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Title: SHORT DISSIPATION TIMES OF PROTO-PLANETARY DISKS: AN ARTIFACT OF SELECTION EFFECTS?

The frequency of disks around young stars, a key parameter for understanding planet formation, is most readily determined in young stellar clusters where many relatively coeval stars are located in close proximity. Observational studies seem to show that the disk frequency decreases rapidly with cluster age with <10% of cluster stars retaining their disks for longer than 2-6 Myr. Given that at least half of all stars in the field seem to harbor one or more planets, this would imply extremely fast disk dispersal and rapid planet growth. Here we question the validity of this constraint by demonstrating that the short disk dissipation times inferred to date might have been heavily underestimated by selection effects. Critically, for ages >3 Myr only stars that originally populated the densest areas of very populous clusters, which are prone to disk erosion, are actually considered. This tiny sample may not be representative of the majority of stars. In fact, the higher disk fractions in co-moving groups indicate that it is likely that over 30% of all field stars retain their disks well beyond 10 Myr, leaving ample time for planet growth. Equally, our solar system, with a likely formation time >10 Myr, need no longer be an exceptionmore » but in fact typical of planetary systems.« less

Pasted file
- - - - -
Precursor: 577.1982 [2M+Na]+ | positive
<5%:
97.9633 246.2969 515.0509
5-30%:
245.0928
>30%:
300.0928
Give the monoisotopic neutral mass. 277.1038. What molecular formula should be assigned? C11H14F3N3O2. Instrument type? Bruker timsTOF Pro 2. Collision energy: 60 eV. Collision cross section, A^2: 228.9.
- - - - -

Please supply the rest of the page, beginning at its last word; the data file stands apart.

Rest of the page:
Authors:
; ;  [1]
  1. Max-Planck-Institut für Radioastronomie, Auf dem Hügel 69, D-53121 Bonn (Germany)
Publication Date:
OSTI Identifier:
22364963
Resource Type:
Journal Article
Resource Relation:
Journal Name: Astrophysical Journal Letters; Journal Volume: 793; Journal Issue: 2; Other Information: Country of input: International Atomic Energy Agency (IAEA)
Country of Publication:
United States
Language:
English
Subject:
79 ASTROPHYSICS, COSMOLOGY AND ASTRONOMY; LIMITING VALUES; PLANETS; PROTOPLANETS; SATELLITES; SOLAR SYSTEM; STAR CLUSTERS; STARS